As Adrian Galvin sprawls his legs on a wooden bench in the Think Coffee shop on Bowery, the 28-year-old who performs as Yoke Lore tells me something that I’d never imagine any self-respecting New York musician would admit.
B + B Q + A
About halfway through our conversation, Kiefer Shackelford launches into one of his favorite jokes: “Can you imagine Duke Ellington teaching a piano lesson and going, Now remember, son, make sure they always think what you’re doing is jazz? That’s got to be the most idiotic thing I’ve heard, and yet we’re so stuck in that.”
A UCLA-trained pianist who records under his first name, Kiefer’s light jabs at jazz snobs are in-bounds, since he admits that was once his mindset. But after seeing MNDSGN at the late-lamented L.A. showcase The Low End Theory in 2015, he dived headlong into the city’s bohemian, genre-fusing scene as a producer, earning co-productions with the likes of Kaytranada and Anderson .Paak.
While last year’s debut, Kickinit Alone, was an instrumental travelogue through the wake of a break-up, HappySad (released Friday on Stones Throw Records) takes more of an overview of an artist trying to balance a scale of ambition and anxiety. Beneath the accessible speckling of MPC-inspired rhythms, cool jazz noodling, and molasses-slow G-funk that play under the soft-white vinyl hiss of the record, one might not catch the looming uncertainty– or true reverence for American composers–Kiefer demonstrates on each track. HappySad’s hip-hop readymades establish his foothold in Stones Throw’s unsinkable roster of beatmakers, upholding a jazz heritage while envisioning its boundary-less future.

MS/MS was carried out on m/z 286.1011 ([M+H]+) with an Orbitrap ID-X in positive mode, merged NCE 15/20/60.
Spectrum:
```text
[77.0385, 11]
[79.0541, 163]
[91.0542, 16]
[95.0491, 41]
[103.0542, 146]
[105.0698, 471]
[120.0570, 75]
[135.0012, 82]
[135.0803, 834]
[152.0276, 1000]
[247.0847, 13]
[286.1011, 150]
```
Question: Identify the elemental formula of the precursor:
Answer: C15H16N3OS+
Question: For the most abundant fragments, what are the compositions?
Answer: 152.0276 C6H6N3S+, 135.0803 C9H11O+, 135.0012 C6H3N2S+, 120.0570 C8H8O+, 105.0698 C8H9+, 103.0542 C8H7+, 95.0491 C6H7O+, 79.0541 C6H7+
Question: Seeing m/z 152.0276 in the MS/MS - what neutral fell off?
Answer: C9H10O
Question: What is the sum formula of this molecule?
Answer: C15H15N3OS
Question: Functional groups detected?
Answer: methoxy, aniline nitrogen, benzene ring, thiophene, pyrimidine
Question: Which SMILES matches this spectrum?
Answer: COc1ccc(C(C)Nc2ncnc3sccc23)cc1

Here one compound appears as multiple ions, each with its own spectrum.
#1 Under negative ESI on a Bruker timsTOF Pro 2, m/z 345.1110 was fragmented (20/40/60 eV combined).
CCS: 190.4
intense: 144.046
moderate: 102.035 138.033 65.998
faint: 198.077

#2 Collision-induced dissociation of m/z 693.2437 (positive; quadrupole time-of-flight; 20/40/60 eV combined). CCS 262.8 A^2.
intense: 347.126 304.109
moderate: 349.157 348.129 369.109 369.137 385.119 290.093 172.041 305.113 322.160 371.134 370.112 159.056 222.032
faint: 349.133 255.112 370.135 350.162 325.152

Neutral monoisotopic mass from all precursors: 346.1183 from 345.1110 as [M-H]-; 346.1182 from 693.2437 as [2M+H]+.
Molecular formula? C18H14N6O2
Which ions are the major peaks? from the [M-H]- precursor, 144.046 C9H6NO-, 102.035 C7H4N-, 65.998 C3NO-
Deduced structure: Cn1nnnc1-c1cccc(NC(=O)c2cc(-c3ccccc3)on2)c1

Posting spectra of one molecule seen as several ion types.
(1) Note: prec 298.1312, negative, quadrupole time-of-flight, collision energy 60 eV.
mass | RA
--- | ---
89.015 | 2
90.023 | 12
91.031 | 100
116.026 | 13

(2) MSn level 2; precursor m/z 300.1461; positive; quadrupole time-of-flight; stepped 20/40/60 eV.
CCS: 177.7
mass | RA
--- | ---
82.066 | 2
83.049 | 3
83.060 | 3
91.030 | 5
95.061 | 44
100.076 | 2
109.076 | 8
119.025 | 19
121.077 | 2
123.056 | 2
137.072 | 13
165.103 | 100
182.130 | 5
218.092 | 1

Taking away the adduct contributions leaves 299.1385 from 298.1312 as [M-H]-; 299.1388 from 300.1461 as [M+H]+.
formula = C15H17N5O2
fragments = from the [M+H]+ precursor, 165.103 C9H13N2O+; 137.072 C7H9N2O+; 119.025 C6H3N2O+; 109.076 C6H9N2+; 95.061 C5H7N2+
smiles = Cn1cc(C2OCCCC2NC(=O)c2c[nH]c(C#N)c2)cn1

“Your job as a musician is not to be the smartest, most esoteric, eccentric or artistically superior person out there,” Shackelford said. “You can develop those cool harmonies and rhythms, but your job first and foremost should be for the purpose of encouraging people and making their lives better.”
Ahead of his New York debut performance at Elsewhere on Friday, Kiefer caught up with B+B to chat about HappySad, the link between education and jazz, and the freeing feeling of “abandoning” art.
Kickinit Alone doesn’t start in the same place it ends emotionally; it takes listeners from a dejected mood to a optimistic one. Did you go into HappySad thinking it would have a similar emotional arc?